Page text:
Being a pretty diverse tool, Photoshop suggests many ways to accomplish each task. And each has its pros and cons. One of the more powerful tools in photoshop is masks. It is probably also one of the more complex tools. We are going to tackle making today, and hopefully making them a bit less complex.
In many Photoshop 101 lessons they say that any adjustment to a photo can actually be achieved via a manipulation on the curves tool. While this may seem true, it is not really trivial to understand how each of the adjustment layers changes the curves. In fact some of the adjustment layers (like photo filters) don’t seem to be curves related at all.
Here’s a quick, yet powerful, tip on how to move a portrait from great to awesome fairly quickly. While this method is quick the results can be very impressive if done right. You would need a fire on black pattern like the Fire Pack from the texture store (either the commercial package, or the CC-BY license, but then you have to link every image to the store) , a copy of photoshop and of course, a portrait, preferably on black.
So I rarely do composite type images preferring to do as much in camera as I can. However sometimes it can’t be helped. Do do hate spending forever trying to draw paths or make complex masks though, so whenever possible I like to utilise this quick and easy composite trick.
It really is incredibly simple and uses the layer blending modes to create the composite. Ok, so first of we do need to plan ahead a little. As the composite relies on various blending modes, the tone of the images we aim to composite is vital. For example, if we take an image shot against a simple white backdrop, we need to use an image of a similar tonal value to achieve the best blending results. In the following example the subject is shot against a plain white wall.
The first thing to notice if we were to try to cut or mask the subject out, is the difficulty with the hair but also the shadow area. The image I choose for replacing the backdrop was this stock background image of a distressed textured wall. Notice that as it is mostly light coloured the tonal range is similar to the original images backdrop. (if you are looking for more textures or backplate, this is a great resource)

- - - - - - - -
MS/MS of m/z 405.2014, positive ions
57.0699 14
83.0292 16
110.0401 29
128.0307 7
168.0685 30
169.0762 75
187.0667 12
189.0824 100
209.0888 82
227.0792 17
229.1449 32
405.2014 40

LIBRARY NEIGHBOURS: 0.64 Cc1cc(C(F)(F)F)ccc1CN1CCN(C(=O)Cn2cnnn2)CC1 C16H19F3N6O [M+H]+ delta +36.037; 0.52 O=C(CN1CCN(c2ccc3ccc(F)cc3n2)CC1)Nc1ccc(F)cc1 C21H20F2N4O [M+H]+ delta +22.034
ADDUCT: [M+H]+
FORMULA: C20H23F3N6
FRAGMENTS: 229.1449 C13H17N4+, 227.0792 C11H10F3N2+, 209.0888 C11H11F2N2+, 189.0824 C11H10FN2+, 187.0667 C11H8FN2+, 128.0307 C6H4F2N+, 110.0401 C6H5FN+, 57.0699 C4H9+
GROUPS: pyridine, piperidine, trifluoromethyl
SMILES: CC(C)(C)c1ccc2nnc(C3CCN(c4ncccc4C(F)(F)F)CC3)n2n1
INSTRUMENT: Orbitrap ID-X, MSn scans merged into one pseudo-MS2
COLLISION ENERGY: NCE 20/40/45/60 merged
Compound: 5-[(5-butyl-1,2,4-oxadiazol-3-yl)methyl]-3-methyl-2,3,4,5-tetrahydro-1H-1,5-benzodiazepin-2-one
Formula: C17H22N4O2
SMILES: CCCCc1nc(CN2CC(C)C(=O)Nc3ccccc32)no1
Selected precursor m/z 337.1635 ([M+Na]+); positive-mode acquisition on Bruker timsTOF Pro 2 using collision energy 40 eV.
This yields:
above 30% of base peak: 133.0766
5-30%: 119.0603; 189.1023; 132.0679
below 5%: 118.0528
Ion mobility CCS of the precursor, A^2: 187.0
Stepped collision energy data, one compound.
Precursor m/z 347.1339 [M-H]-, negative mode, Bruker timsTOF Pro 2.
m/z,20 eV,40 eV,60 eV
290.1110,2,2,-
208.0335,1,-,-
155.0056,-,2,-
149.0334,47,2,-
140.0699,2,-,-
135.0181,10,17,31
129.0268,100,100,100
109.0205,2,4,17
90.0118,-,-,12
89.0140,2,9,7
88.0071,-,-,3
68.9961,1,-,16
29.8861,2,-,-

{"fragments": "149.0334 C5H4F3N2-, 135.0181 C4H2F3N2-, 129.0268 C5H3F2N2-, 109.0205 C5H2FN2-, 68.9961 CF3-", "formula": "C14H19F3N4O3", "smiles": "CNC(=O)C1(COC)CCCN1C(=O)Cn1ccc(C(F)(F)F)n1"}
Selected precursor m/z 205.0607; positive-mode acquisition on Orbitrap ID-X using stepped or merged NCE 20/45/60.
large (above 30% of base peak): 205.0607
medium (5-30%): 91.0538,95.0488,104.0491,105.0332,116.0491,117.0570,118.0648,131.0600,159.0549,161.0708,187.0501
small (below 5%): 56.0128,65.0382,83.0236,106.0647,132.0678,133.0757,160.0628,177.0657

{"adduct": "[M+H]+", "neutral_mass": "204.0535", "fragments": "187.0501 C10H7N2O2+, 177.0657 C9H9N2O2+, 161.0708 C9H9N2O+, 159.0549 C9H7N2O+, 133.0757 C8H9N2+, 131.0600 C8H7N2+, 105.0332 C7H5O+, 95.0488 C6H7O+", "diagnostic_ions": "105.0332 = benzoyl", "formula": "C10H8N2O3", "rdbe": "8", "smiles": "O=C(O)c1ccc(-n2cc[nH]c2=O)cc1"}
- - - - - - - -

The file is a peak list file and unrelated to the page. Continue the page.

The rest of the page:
UPDATE: The article title has been corrected and an explanatory paragraph was added, thanks for everyone who pointed are eyes into it.
What I have yet to see is Photoshopping people to look like a thinner version of themselves without being asked in an effort to encourage them to lose weight. Facebook group ThInner Beauty (a pun on The Inner Beauty), does just that. They photoshop famous people to “… show how much more beautiful people could be if they made the difficult, lifelong commitment to a regimen of personal fitness”
In general, there are four “famous” skin-retouching techniques on the photography and retouching market to achieve a smooth skin:
- Gaussian blur (for me not a skin-retouching technique, but I see it a lot)
- Inverted high-pass
- Frequency Separation
- Dodge & Burn
(Yes, there are more, but these are the “biggest” ones “inside” Photoshop)
This article will compare these skin-retouching techniques to show the pros and cons for each of them. However, this article will not show you how to do them, but what the “good and bad” sides are about these techniques – they might be not “black or white” but can be both (like grey-shades).
Ever since Affinity Photo was announced we were wondering how it will match up to Photoshop. Dracorubio took it for a round and was ok with it, though not overly impressed. Now photographer Felix Barjou gave it a spin for a full retouch session.
The retouch is sped up to about two and half minutes and for me it was not trivial to see any major differences in the workflow vs. the predominant Photoshop alternative. Can you?
Felix tells us that “This software is pretty cool. The corrector tool is more powerful than Photoshop, but some small things are missing, like invert a layer mask, keyboard shortcuts for wacom users and such, but it is still a beta version”
As a PSA, Affinity Photo is still available as a free Beta, though we aren’t sure what ill happen to all the beta users once the software is completed.
After a house fire swept through an Ohio home on December 26th, Ricky and Traci Harris were faced with the devastating loss of their three young boys and Ricky Harris’ mother. The boys, Kenyon, Broderick, and Braylon were sleeping over at their grandmother’s home so the 60 year old woman, Terry Harris, wouldn’t have to spend the night alone. At 4 am in the morning, the fire broke out, consuming the house. Along with the lives the tragic fire claimed, much of the house and personal belongings were also left destroyed.[Read More…]
Here at DIYP we are not big advocates of using software to extremely enhancify body figure. College humor took a poke at the trend of showing extreme photoshop makeover timelapses and shows what it looks like to have the same beautifying timelapse, only shown in reverse.